IMAGINE John Gardner and Raymond Carver, constrained to silence while seated at the same long library table, each frowning over the other's story collection, and as they read each throwing the other an occasional glance prickly with unspoken argument.
Gardner, the more agitated, is the one who finally will stand, perhaps just after finishing Carver's "Tell the Women We're Going," in which bored husband Jerry, trying with his old friend to pick up and seduce two girl cyclists, suddenly beats them to death with a rock.
Carver is too cool to rise and argue over fictions, so he sits on at the table making marginal notes as he finishes Gardner's "The Music Lover," in which at an ultra-contemporary music concert the cellist plays -- not with a bow but a real saw until he halves the instrument, while Professor Klingman is moaning, "Insane! . . . Monstrous! Blasphemous!" Carver is also put off by tales of queens and dogs which live in castles, the tendency to transitional device between stories (or is it redundancy?) and a putter-inner's prose which he, a taker-outer, itches to blue-pencil.
Both story writers are too civilized to quarrel, but a reader can picture their adjourning to a nearby bar to argue literary esthetics, for they represent contrary views of fiction. Gardner's have been made almost tediously clear in On Moral Fiction (1978), in which he criticized some of the very writers quick to speak praise on Carver's book jacket, and where he wrote, "Structuralists, formalists, linguistic philosophers who tell us that works of art are like trees -- simply objects for perception -- all avoid on principle the humanistic questions: Who will this work of art help? What baby is it squashing?"
(To which one imagines Carver responding in favor of tree-perception, also suggesting that Gardner stop the theatrics of dragging in babies.)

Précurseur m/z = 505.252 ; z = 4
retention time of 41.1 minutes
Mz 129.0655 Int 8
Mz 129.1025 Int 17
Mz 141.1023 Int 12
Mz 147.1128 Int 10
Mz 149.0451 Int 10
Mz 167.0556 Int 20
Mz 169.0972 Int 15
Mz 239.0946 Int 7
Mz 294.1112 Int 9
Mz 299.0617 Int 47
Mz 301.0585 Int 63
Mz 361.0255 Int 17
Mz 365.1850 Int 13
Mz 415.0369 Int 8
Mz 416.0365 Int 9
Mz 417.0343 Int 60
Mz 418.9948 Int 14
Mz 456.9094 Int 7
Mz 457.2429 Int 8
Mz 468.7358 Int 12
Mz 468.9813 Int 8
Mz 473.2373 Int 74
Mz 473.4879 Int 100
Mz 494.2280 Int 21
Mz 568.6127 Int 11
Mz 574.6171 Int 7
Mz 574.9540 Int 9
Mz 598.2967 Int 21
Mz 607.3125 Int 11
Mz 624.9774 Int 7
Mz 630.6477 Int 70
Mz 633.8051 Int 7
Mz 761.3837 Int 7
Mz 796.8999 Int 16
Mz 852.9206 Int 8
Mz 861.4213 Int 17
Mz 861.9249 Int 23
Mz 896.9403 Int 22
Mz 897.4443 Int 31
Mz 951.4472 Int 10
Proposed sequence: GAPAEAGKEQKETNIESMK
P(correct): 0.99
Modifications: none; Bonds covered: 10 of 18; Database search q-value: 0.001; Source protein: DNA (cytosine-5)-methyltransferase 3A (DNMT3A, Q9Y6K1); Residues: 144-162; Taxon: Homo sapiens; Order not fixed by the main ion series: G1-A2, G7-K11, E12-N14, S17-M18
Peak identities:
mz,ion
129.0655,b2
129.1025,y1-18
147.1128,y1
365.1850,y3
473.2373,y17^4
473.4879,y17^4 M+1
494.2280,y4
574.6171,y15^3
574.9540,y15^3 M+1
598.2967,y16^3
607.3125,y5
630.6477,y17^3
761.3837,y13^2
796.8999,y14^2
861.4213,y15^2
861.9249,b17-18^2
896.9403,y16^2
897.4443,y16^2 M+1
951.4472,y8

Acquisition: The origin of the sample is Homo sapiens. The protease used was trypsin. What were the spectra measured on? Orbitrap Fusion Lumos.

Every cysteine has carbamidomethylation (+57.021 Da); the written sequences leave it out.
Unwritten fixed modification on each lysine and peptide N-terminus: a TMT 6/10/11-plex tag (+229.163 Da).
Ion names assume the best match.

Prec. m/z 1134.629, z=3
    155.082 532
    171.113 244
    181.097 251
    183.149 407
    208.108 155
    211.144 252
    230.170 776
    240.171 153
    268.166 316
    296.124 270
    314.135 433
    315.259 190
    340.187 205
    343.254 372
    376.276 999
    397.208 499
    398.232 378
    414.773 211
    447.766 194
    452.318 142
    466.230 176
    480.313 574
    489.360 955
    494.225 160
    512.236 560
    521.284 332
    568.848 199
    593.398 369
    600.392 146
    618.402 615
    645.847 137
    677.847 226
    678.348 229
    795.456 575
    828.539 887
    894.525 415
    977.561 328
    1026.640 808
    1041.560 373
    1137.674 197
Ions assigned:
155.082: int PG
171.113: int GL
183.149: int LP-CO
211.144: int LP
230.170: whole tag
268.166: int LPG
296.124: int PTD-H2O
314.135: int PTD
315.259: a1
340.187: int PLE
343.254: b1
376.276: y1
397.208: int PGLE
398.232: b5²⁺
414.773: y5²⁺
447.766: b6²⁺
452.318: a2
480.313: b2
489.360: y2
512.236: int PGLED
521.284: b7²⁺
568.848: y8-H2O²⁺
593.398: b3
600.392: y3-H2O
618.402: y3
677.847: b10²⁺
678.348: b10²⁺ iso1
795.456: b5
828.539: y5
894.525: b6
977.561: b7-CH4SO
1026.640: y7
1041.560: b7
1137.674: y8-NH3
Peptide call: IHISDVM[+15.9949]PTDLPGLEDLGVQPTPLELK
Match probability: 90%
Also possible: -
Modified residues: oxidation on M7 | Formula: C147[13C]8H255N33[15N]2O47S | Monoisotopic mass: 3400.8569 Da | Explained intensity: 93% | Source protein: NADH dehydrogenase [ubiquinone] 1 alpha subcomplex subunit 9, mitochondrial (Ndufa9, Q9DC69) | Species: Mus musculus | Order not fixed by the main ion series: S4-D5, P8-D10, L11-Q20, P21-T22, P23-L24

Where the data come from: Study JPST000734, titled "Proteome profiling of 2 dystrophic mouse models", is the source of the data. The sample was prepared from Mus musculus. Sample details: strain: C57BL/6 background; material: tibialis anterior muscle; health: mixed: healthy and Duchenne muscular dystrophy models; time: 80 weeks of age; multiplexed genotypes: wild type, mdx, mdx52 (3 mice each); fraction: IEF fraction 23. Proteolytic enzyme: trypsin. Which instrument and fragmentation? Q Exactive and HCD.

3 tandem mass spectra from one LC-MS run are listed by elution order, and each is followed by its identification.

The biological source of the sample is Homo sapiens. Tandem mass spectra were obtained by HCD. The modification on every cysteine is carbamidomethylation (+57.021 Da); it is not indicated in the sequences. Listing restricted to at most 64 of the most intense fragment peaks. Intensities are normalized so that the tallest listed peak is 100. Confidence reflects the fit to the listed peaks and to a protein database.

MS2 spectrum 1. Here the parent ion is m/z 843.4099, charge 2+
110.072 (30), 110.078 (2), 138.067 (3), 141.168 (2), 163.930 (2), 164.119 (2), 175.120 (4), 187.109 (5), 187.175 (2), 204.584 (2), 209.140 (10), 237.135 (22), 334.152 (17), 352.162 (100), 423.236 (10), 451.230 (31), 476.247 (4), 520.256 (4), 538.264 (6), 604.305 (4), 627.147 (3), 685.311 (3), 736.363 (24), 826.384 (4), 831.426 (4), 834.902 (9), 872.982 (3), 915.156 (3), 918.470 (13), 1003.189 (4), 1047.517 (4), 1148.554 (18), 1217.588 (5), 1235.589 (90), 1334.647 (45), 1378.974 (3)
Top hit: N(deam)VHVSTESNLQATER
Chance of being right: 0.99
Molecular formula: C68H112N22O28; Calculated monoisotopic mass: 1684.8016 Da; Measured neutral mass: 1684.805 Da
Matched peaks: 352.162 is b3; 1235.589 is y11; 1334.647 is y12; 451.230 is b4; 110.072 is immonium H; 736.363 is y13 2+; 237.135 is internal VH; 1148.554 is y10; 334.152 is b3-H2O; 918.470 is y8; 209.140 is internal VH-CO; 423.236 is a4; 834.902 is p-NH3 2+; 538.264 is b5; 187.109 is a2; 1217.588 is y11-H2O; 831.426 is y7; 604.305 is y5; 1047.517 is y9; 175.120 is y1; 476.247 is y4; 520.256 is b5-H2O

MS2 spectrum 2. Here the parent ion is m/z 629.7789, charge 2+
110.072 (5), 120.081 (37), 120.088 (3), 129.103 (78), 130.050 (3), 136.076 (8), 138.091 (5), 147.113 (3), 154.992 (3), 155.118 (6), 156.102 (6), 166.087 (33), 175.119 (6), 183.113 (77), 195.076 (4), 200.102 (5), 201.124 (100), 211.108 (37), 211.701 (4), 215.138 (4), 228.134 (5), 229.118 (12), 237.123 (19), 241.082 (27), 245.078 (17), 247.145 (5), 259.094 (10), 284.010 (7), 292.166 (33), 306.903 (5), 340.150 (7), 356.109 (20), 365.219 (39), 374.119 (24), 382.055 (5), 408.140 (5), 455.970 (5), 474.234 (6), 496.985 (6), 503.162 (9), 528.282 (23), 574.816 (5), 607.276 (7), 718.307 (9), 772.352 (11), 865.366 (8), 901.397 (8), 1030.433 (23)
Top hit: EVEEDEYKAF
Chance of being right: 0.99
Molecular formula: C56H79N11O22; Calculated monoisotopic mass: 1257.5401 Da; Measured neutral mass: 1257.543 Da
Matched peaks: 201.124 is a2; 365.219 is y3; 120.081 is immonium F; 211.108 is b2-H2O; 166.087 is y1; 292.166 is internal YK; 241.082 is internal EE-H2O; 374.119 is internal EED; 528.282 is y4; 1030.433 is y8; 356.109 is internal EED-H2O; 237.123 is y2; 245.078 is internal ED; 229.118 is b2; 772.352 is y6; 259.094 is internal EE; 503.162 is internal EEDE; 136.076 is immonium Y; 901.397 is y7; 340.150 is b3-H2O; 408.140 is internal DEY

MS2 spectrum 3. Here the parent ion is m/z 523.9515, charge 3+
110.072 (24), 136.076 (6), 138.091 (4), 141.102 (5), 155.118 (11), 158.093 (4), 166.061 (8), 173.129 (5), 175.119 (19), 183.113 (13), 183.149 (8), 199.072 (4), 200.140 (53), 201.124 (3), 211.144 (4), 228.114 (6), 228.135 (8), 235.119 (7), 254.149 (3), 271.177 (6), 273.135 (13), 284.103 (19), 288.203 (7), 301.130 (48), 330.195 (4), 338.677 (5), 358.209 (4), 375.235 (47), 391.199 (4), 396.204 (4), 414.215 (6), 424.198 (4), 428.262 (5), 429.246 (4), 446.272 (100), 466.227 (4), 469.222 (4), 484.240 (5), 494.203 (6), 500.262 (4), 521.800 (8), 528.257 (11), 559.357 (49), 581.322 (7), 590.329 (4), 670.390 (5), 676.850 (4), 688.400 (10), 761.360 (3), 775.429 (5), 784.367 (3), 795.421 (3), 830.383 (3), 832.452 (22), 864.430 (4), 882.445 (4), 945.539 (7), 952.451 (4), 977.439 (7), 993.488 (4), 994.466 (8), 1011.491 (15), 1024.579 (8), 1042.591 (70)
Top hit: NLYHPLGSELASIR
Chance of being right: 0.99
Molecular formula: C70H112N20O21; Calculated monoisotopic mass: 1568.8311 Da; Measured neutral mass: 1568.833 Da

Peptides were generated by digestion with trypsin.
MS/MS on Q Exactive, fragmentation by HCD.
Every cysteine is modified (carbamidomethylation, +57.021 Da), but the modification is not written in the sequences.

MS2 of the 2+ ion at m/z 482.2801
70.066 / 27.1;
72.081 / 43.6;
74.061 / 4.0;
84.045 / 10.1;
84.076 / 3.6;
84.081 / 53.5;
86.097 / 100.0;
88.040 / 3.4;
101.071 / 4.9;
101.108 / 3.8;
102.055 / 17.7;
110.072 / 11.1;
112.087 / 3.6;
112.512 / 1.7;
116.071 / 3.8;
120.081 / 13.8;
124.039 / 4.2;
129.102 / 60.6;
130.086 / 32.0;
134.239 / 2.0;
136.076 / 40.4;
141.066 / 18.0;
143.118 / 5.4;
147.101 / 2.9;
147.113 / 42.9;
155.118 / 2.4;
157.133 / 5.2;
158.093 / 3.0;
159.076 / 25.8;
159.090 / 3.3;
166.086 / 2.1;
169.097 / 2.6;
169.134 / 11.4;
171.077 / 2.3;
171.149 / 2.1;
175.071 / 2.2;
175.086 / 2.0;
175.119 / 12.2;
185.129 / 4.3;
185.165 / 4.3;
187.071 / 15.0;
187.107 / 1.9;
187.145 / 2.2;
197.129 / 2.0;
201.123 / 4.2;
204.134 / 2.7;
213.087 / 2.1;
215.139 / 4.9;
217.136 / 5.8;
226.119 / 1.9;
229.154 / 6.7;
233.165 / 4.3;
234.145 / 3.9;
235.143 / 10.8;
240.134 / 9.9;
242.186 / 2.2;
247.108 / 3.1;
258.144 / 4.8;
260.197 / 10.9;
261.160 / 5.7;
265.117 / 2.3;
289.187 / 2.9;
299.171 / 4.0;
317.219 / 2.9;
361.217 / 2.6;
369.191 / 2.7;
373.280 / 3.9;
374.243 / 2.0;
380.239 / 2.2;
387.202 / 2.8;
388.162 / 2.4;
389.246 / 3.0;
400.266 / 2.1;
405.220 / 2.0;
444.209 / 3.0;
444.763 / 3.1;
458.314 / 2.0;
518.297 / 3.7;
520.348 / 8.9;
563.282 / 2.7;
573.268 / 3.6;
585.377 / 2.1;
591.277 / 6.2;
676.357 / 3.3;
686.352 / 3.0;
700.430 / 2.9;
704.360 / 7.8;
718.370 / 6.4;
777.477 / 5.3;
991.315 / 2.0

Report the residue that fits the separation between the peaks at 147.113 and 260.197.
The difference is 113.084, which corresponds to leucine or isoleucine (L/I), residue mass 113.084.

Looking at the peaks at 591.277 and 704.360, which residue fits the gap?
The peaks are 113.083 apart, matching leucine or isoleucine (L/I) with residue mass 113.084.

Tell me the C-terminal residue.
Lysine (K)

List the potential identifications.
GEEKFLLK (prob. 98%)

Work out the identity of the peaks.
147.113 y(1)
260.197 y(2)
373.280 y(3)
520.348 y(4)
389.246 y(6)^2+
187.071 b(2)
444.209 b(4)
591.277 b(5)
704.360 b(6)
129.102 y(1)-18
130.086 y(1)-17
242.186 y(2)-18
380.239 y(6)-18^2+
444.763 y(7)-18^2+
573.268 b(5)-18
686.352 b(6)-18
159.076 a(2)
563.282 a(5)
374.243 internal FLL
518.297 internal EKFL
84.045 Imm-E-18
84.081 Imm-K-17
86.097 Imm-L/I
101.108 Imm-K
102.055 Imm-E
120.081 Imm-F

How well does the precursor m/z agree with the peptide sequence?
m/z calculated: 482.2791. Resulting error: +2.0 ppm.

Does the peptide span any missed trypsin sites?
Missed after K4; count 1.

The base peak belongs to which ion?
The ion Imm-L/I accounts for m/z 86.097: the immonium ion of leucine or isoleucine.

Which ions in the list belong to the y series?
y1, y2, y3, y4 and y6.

Even their two book titles are definitive and contrasting. Behind Gardner's the poetics reach back to Aristotle. His title story presents a chef who is (naturally) an "artist" with food, a man who argues in his kitchen that all artists are models for humanity, and who will cook magnificently a stolen dog in honor of ancient Asian tradition and in memory of a son who died in Vietnam. Carver's title echoes the method of most of his stories, for his characters usually talk out rather than enact plots, and the chief event becomes their analysis of it over whiskey. The conversation in his title story is between two married couples citing examples of true love they have observed between others. Steadily their talk betrays how temporary their own marriages will prove as it ends on the preception which serves as Carver's climax: "I could hear everyone's heart. I could hear the human noise we sat there making, not one of us moving, not even when the room went dark."
At the center of many of Carver's stories is a vacuum, the absence of and homesickness for love, the very "love" which Gardner has called the single quality without which true art cannot exist. If he found such love in the fiction of John Irving and Toni Morrison, for example, he will find only amor absconditus in Carver's dreary but deft vignettes. Here are some samples: A divorced father tries in an airport lounge to explain his infidelity to a grown son whose own marriage has turned bleak. A stranger wearing hooks where his amputated hands used to be makes and sells Polaroid snapshots of homes; one owner wants to pose on his own roof while throwing rocks, perhaps toward the family which has abandoned him. Good neighbors build not one fence but two, and an insomniac watches the insomniac next door poison snails through the long, dark night. A birthday boy goes into a coma and dies without seeing his spaceship cake, or a woman playing bingo finds that the cancer she hoped to deny is spotting her underwear again. Fishermen discover a drowned woman in the river, but decide to rope her corpse to a tree until they have finished their weekend, then are puzzled by their wives' reaction.